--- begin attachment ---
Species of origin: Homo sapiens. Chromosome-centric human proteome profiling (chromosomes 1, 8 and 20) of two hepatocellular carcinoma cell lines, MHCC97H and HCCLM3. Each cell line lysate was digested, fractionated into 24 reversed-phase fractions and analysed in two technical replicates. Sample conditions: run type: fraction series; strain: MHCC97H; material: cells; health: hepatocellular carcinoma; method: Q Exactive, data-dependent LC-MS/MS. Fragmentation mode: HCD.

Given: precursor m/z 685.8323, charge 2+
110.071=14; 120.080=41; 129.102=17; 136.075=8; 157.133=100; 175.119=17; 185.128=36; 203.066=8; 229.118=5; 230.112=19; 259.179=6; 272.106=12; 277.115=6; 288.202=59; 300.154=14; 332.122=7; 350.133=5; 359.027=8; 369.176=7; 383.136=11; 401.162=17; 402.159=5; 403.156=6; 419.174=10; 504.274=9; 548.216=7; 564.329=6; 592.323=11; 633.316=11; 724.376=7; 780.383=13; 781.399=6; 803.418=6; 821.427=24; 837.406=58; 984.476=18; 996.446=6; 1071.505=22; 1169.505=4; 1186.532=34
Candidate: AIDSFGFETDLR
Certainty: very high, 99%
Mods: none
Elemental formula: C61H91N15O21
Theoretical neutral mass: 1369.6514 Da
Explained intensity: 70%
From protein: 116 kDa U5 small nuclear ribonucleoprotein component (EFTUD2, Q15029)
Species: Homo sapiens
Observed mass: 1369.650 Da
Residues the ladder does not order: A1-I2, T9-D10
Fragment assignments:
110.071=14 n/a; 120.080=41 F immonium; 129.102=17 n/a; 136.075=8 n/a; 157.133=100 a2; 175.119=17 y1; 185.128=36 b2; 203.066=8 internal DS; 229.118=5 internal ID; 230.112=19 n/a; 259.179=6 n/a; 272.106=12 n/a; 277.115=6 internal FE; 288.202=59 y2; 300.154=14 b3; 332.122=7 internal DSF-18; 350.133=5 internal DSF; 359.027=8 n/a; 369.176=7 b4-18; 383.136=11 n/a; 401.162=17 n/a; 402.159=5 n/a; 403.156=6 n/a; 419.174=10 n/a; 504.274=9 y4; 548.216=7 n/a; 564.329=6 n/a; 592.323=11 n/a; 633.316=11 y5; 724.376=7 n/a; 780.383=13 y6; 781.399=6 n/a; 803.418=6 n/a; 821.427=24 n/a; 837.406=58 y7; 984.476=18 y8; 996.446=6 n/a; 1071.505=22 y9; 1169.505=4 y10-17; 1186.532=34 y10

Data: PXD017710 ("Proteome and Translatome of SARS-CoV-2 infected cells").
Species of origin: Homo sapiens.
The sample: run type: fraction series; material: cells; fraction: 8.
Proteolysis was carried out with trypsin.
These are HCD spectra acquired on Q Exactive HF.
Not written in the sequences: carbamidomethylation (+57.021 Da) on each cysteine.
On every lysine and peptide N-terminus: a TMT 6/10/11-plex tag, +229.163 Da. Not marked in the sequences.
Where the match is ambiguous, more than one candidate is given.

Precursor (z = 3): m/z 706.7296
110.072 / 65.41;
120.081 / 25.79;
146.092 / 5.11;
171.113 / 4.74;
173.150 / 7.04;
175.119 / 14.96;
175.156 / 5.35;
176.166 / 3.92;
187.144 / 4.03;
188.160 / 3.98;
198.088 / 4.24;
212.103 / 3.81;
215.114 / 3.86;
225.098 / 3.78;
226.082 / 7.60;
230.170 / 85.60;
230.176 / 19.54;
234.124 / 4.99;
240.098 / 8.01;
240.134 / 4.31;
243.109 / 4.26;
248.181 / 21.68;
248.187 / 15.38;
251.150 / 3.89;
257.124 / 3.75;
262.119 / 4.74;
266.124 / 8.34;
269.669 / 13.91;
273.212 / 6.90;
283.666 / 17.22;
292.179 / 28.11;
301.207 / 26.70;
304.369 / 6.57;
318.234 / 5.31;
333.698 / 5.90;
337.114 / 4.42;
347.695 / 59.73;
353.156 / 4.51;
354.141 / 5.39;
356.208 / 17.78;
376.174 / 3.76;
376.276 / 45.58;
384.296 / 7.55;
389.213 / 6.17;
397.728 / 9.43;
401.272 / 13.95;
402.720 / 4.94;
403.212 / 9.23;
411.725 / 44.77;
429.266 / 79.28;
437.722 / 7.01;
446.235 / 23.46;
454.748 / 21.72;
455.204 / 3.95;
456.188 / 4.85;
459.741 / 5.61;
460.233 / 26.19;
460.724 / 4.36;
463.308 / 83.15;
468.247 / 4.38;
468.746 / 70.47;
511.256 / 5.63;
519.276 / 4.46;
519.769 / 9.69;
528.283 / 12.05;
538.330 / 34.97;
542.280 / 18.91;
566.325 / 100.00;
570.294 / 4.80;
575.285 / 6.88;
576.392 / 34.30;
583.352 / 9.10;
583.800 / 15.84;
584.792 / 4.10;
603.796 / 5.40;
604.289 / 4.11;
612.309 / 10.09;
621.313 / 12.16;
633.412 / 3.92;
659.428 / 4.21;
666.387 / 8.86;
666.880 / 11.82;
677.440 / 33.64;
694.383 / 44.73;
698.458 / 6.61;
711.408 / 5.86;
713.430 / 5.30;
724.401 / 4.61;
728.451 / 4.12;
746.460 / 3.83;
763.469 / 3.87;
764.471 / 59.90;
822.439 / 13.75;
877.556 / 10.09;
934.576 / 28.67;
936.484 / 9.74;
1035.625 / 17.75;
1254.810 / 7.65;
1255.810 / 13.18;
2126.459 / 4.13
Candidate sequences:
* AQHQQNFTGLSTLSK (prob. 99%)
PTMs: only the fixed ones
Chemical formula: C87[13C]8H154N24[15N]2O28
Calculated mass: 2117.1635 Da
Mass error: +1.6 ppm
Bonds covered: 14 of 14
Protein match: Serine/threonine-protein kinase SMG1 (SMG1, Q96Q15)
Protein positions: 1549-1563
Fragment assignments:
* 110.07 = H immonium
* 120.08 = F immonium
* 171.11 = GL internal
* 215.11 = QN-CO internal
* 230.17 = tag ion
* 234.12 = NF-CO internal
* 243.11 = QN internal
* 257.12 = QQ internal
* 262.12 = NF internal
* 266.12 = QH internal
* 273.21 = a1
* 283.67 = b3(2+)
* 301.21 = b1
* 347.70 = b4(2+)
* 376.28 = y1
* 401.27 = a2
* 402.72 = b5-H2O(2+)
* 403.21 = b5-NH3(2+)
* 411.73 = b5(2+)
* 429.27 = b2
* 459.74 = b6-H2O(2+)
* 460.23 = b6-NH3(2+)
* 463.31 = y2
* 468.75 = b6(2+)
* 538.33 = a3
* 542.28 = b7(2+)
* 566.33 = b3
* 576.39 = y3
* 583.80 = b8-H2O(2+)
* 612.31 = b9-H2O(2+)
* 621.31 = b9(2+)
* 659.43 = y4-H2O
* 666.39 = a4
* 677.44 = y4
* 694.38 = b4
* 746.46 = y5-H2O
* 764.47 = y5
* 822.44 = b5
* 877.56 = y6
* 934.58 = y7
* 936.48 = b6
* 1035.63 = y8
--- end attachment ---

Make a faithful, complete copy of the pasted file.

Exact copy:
Species of origin: Homo sapiens. Chromosome-centric human proteome profiling (chromosomes 1, 8 and 20) of two hepatocellular carcinoma cell lines, MHCC97H and HCCLM3. Each cell line lysate was digested, fractionated into 24 reversed-phase fractions and analysed in two technical replicates. Sample conditions: run type: fraction series; strain: MHCC97H; material: cells; health: hepatocellular carcinoma; method: Q Exactive, data-dependent LC-MS/MS. Fragmentation mode: HCD.

Given: precursor m/z 685.8323, charge 2+
110.071=14; 120.080=41; 129.102=17; 136.075=8; 157.133=100; 175.119=17; 185.128=36; 203.066=8; 229.118=5; 230.112=19; 259.179=6; 272.106=12; 277.115=6; 288.202=59; 300.154=14; 332.122=7; 350.133=5; 359.027=8; 369.176=7; 383.136=11; 401.162=17; 402.159=5; 403.156=6; 419.174=10; 504.274=9; 548.216=7; 564.329=6; 592.323=11; 633.316=11; 724.376=7; 780.383=13; 781.399=6; 803.418=6; 821.427=24; 837.406=58; 984.476=18; 996.446=6; 1071.505=22; 1169.505=4; 1186.532=34
Candidate: AIDSFGFETDLR
Certainty: very high, 99%
Mods: none
Elemental formula: C61H91N15O21
Theoretical neutral mass: 1369.6514 Da
Explained intensity: 70%
From protein: 116 kDa U5 small nuclear ribonucleoprotein component (EFTUD2, Q15029)
Species: Homo sapiens
Observed mass: 1369.650 Da
Residues the ladder does not order: A1-I2, T9-D10
Fragment assignments:
110.071=14 n/a; 120.080=41 F immonium; 129.102=17 n/a; 136.075=8 n/a; 157.133=100 a2; 175.119=17 y1; 185.128=36 b2; 203.066=8 internal DS; 229.118=5 internal ID; 230.112=19 n/a; 259.179=6 n/a; 272.106=12 n/a; 277.115=6 internal FE; 288.202=59 y2; 300.154=14 b3; 332.122=7 internal DSF-18; 350.133=5 internal DSF; 359.027=8 n/a; 369.176=7 b4-18; 383.136=11 n/a; 401.162=17 n/a; 402.159=5 n/a; 403.156=6 n/a; 419.174=10 n/a; 504.274=9 y4; 548.216=7 n/a; 564.329=6 n/a; 592.323=11 n/a; 633.316=11 y5; 724.376=7 n/a; 780.383=13 y6; 781.399=6 n/a; 803.418=6 n/a; 821.427=24 n/a; 837.406=58 y7; 984.476=18 y8; 996.446=6 n/a; 1071.505=22 y9; 1169.505=4 y10-17; 1186.532=34 y10

Data: PXD017710 ("Proteome and Translatome of SARS-CoV-2 infected cells").
Species of origin: Homo sapiens.
The sample: run type: fraction series; material: cells; fraction: 8.
Proteolysis was carried out with trypsin.
These are HCD spectra acquired on Q Exactive HF.
Not written in the sequences: carbamidomethylation (+57.021 Da) on each cysteine.
On every lysine and peptide N-terminus: a TMT 6/10/11-plex tag, +229.163 Da. Not marked in the sequences.
Where the match is ambiguous, more than one candidate is given.

Precursor (z = 3): m/z 706.7296
110.072 / 65.41;
120.081 / 25.79;
146.092 / 5.11;
171.113 / 4.74;
173.150 / 7.04;
175.119 / 14.96;
175.156 / 5.35;
176.166 / 3.92;
187.144 / 4.03;
188.160 / 3.98;
198.088 / 4.24;
212.103 / 3.81;
215.114 / 3.86;
225.098 / 3.78;
226.082 / 7.60;
230.170 / 85.60;
230.176 / 19.54;
234.124 / 4.99;
240.098 / 8.01;
240.134 / 4.31;
243.109 / 4.26;
248.181 / 21.68;
248.187 / 15.38;
251.150 / 3.89;
257.124 / 3.75;
262.119 / 4.74;
266.124 / 8.34;
269.669 / 13.91;
273.212 / 6.90;
283.666 / 17.22;
292.179 / 28.11;
301.207 / 26.70;
304.369 / 6.57;
318.234 / 5.31;
333.698 / 5.90;
337.114 / 4.42;
347.695 / 59.73;
353.156 / 4.51;
354.141 / 5.39;
356.208 / 17.78;
376.174 / 3.76;
376.276 / 45.58;
384.296 / 7.55;
389.213 / 6.17;
397.728 / 9.43;
401.272 / 13.95;
402.720 / 4.94;
403.212 / 9.23;
411.725 / 44.77;
429.266 / 79.28;
437.722 / 7.01;
446.235 / 23.46;
454.748 / 21.72;
455.204 / 3.95;
456.188 / 4.85;
459.741 / 5.61;
460.233 / 26.19;
460.724 / 4.36;
463.308 / 83.15;
468.247 / 4.38;
468.746 / 70.47;
511.256 / 5.63;
519.276 / 4.46;
519.769 / 9.69;
528.283 / 12.05;
538.330 / 34.97;
542.280 / 18.91;
566.325 / 100.00;
570.294 / 4.80;
575.285 / 6.88;
576.392 / 34.30;
583.352 / 9.10;
583.800 / 15.84;
584.792 / 4.10;
603.796 / 5.40;
604.289 / 4.11;
612.309 / 10.09;
621.313 / 12.16;
633.412 / 3.92;
659.428 / 4.21;
666.387 / 8.86;
666.880 / 11.82;
677.440 / 33.64;
694.383 / 44.73;
698.458 / 6.61;
711.408 / 5.86;
713.430 / 5.30;
724.401 / 4.61;
728.451 / 4.12;
746.460 / 3.83;
763.469 / 3.87;
764.471 / 59.90;
822.439 / 13.75;
877.556 / 10.09;
934.576 / 28.67;
936.484 / 9.74;
1035.625 / 17.75;
1254.810 / 7.65;
1255.810 / 13.18;
2126.459 / 4.13
Candidate sequences:
* AQHQQNFTGLSTLSK (prob. 99%)
PTMs: only the fixed ones
Chemical formula: C87[13C]8H154N24[15N]2O28
Calculated mass: 2117.1635 Da
Mass error: +1.6 ppm
Bonds covered: 14 of 14
Protein match: Serine/threonine-protein kinase SMG1 (SMG1, Q96Q15)
Protein positions: 1549-1563
Fragment assignments:
* 110.07 = H immonium
* 120.08 = F immonium
* 171.11 = GL internal
* 215.11 = QN-CO internal
* 230.17 = tag ion
* 234.12 = NF-CO internal
* 243.11 = QN internal
* 257.12 = QQ internal
* 262.12 = NF internal
* 266.12 = QH internal
* 273.21 = a1
* 283.67 = b3(2+)
* 301.21 = b1
* 347.70 = b4(2+)
* 376.28 = y1
* 401.27 = a2
* 402.72 = b5-H2O(2+)
* 403.21 = b5-NH3(2+)
* 411.73 = b5(2+)
* 429.27 = b2
* 459.74 = b6-H2O(2+)
* 460.23 = b6-NH3(2+)
* 463.31 = y2
* 468.75 = b6(2+)
* 538.33 = a3
* 542.28 = b7(2+)
* 566.33 = b3
* 576.39 = y3
* 583.80 = b8-H2O(2+)
* 612.31 = b9-H2O(2+)
* 621.31 = b9(2+)
* 659.43 = y4-H2O
* 666.39 = a4
* 677.44 = y4
* 694.38 = b4
* 746.46 = y5-H2O
* 764.47 = y5
* 822.44 = b5
* 877.56 = y6
* 934.58 = y7
* 936.48 = b6
* 1035.63 = y8